In 1849 British explorer and archaeologist William Loftus discovered the ruins of the world’s very first city: Uruk. The following year at the ancient Mesopotamian site, 250km south of Baghdad, Loftus and his team began excavations. A wealth of pictorial and written clay tablets show such things as seals marking property, the use of ploughs and possibly even wheeled vehicles. Two major religious centres tell of the worship of a sky god named An and a goddess of both love and war called Inanna. The city sprang up during the fifth millennium BC and remained the world’s largest and among the most powerful for the following 3,000 years, also giving rise to history’s first empire.
While no other ancient city boasts such a heritage, there is an array of storied settlements that still thrive today.
Excavations in this ancient West Bank city show Mesolithic (Middle Stone Age) hunters made visits to the region 11,000 years ago. By 8,000 BC a series of independent communities had been established, each containing up to 3,000 people; the discovery of wheat and barley implies evidence of agriculture. By the turn of the fourth millennium BC, pottery was introduced to the area, probably from Syria, though it would be another 2,000 years before the region was established properly as a permanent town. There are numerous references to Jericho in the Bible, such as that about the attack by the Joshua-led Israelites and that it was the place where King Herod died.
The site of Faiyum, inhabited since around 4,000 BC, is among the world’s oldest continually settled cities and the oldest in Egypt. It rests 100km to the south-west of Cairo, partly where the ancient town of Crocodilopolis once stood. The town, a religious centre for the worship of Sobek, the crocodile god, was renamed Crocodilopolis, or ‘Crocodile City’ by the Greeks. A sacred crocodile was kept in Lake Moeris. The city was later renamed Arsinoe. Today mounds mark this ancient site to Faiyum’s north.
This ancient settlement sprang from the crossroads of significant trade routes, most significantly upon the Silk Road, and its importance is reflected by its succession of rulers, which included the Assyrians, Arabs, Mongols and Ottomans. Aleppo’s fabled 13th-century Citadel is famed for its array of baths, palaces and mosques. It has been settled since at least the third millennium BC, with tablets found in Mesopotamia mentioning the city’s commercial and military might. Though it is still the largest city in Syria, the opening of the Suez Canal in 1869 heralded its commercial decline. This, however, has served to preserve much of its heritage and, in 2006, it was named the Islamic Capital of Culture.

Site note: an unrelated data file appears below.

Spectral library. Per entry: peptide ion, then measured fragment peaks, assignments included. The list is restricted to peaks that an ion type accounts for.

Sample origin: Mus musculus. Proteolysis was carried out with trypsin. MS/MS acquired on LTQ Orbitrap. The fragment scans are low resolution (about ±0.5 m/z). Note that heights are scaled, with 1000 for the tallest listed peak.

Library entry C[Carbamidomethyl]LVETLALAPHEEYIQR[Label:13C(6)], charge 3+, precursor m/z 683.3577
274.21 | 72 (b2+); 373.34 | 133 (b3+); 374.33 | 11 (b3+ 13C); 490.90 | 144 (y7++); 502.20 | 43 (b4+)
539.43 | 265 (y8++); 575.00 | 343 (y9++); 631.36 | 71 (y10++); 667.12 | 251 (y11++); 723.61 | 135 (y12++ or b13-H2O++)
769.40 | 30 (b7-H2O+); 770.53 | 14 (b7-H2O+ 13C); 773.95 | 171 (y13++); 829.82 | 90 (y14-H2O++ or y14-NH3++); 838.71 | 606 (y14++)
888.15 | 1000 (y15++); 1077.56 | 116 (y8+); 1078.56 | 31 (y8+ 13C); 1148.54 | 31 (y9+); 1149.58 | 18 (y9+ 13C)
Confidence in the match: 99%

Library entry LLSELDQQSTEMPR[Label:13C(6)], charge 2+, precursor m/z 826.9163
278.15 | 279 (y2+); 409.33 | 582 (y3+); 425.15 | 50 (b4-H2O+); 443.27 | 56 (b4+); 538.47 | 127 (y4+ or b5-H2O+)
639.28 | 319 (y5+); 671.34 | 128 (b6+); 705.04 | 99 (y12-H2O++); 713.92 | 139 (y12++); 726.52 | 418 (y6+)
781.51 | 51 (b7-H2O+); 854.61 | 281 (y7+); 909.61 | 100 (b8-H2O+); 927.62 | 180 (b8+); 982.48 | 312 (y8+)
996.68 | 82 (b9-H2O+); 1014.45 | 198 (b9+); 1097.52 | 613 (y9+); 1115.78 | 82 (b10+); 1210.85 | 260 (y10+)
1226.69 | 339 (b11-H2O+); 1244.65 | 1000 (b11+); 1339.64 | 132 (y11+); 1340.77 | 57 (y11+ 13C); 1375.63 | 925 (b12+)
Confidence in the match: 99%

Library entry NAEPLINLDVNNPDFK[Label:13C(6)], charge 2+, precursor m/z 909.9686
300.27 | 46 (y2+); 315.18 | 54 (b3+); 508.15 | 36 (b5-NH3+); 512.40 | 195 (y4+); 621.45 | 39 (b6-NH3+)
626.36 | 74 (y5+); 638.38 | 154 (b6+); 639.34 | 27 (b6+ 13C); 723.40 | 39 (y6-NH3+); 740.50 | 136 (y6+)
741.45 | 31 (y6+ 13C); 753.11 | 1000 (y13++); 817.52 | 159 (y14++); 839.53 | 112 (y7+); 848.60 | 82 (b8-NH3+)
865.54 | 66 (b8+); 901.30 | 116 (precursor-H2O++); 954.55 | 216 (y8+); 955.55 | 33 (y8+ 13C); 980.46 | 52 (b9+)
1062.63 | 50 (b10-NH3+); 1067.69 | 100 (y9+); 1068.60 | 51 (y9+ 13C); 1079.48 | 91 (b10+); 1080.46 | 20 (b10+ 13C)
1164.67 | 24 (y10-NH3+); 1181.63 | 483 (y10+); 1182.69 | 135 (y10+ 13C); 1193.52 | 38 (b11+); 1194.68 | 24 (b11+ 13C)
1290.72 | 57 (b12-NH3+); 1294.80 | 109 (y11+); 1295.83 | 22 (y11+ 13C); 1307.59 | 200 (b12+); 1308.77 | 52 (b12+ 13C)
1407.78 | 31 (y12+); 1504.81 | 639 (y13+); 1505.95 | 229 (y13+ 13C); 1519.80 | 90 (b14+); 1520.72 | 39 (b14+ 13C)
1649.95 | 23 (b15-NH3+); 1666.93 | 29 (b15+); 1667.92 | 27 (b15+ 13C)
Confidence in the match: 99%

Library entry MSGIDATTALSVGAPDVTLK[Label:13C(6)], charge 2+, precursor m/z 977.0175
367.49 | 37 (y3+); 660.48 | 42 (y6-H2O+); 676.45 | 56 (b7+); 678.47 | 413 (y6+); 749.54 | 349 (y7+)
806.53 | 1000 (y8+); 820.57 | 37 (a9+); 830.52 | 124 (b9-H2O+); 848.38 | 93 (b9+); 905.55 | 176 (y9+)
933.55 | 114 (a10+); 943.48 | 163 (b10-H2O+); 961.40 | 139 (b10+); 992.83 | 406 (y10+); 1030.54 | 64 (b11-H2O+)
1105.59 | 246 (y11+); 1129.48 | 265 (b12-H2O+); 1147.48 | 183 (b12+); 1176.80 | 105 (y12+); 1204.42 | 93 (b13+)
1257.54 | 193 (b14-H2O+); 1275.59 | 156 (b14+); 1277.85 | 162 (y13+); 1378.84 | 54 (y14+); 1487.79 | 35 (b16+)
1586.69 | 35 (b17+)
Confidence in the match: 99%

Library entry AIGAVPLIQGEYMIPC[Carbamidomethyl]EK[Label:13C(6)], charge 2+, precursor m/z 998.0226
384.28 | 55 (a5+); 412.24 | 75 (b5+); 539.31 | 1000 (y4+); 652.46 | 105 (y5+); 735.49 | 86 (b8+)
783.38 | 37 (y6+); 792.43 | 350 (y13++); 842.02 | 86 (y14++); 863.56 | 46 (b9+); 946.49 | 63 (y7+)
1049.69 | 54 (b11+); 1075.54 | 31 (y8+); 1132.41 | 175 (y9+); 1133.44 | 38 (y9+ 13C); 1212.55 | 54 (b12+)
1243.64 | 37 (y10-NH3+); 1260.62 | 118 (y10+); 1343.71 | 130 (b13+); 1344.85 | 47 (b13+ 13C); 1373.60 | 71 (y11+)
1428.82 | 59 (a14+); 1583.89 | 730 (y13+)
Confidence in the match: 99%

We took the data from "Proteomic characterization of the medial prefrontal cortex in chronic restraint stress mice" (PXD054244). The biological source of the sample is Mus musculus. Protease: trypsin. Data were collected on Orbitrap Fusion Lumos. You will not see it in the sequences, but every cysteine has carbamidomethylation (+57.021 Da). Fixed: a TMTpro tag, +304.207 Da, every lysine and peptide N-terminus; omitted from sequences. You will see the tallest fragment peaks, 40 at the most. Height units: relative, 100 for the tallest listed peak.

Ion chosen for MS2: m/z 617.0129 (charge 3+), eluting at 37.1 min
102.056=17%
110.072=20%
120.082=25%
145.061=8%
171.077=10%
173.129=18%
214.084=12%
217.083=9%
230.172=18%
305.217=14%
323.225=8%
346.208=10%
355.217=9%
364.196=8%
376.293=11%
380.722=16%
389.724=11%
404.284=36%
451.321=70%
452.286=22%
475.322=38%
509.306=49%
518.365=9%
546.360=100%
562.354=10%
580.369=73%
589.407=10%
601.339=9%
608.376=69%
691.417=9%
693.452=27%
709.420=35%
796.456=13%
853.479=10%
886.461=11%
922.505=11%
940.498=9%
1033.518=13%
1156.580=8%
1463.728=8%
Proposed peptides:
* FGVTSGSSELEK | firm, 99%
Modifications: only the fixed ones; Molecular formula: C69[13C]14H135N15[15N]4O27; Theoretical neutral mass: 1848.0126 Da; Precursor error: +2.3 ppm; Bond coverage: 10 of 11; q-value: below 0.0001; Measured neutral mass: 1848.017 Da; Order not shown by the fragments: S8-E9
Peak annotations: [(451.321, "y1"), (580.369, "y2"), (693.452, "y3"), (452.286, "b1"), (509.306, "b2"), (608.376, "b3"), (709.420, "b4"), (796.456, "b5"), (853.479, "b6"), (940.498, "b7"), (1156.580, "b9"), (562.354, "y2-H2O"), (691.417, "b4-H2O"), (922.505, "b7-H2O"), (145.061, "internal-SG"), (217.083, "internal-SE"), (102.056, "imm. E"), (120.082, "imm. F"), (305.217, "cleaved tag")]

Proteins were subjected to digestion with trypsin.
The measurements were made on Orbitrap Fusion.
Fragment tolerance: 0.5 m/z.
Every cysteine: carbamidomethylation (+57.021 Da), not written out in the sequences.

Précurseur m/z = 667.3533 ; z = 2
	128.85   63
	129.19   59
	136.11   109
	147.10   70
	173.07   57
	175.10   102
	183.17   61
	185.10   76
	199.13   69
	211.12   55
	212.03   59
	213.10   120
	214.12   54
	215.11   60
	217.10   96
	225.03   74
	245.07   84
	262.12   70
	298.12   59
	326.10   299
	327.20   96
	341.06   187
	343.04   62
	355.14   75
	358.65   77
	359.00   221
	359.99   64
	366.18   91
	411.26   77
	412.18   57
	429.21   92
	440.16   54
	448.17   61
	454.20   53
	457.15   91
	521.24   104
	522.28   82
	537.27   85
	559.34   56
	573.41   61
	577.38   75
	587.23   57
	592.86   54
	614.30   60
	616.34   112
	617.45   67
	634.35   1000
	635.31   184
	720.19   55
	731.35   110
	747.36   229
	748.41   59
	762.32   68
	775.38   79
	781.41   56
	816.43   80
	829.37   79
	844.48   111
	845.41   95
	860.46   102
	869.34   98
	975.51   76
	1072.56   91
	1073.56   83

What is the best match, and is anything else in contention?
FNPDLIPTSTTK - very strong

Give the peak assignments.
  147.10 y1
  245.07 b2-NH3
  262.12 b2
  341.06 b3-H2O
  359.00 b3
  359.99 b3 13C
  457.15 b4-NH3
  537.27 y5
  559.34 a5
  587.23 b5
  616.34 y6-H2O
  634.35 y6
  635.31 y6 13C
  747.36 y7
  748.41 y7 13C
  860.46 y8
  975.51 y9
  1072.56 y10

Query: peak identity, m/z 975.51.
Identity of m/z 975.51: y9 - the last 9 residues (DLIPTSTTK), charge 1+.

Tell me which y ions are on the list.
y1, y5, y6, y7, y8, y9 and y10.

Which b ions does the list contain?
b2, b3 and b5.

This iconic town is home to an incredible 125 monuments from different periods of its history — which is in the region of 6,000 years — with one of its finest being the Umayyad Mosque, also known as the Great Mosque of Damascus, constructed in the eighth century. During the Middle Ages, Damascus blossomed into a craft hub, with different regions specialising in specific trades. Remnants of Roman and Greek history remain in this Islamic city, such as the ruins of the Temple of Jupiter. Other significant monuments include the Citadel and the Azem Palace.
The city of Susa, first inhabited some 6,000 years ago, was among the most important centres of the Elamite, Persian and Parthian empires and is now occupied by the city of Shush. It rests between the biblical rivers Choaspes and Eulaeus, where Daniel received his vision. In the seventh century BC, Assyrian king Ashurbanipal razed the city; it was rebuilt over the following century then conquered by Cyrus the Great, then made capital of the Persian Empire by Darius the Great. Ancient Greek writings comment on the city’s magnificence and, for centuries, it remained a cultural mecca until it was sacked and destroyed by Muslim armies in the seventh century, was rebuilt once more then obliterated by the Mongols in 1218.
Europe’s oldest continually inhabited city was established as a Neolithic settlement in 4,000 BC, predating even Athens. The town was, at the time, known as Thracian; it was captured by the Greeks then later the Romans who renamed it Philippopolis after King Philip II of Macedon, the father of Alexander the Great, who claimed it in 342 BC. Like Rome, Plovdiv once had seven hills, but only three of any significance remain due to quarrying. Now Bulgaria’s second-largest city, the old town is filled with 19th-century architecture, museums and galleries. Its colonial history is still very much evident, most notably with its stunning Roman amphitheatre which is still used for performances.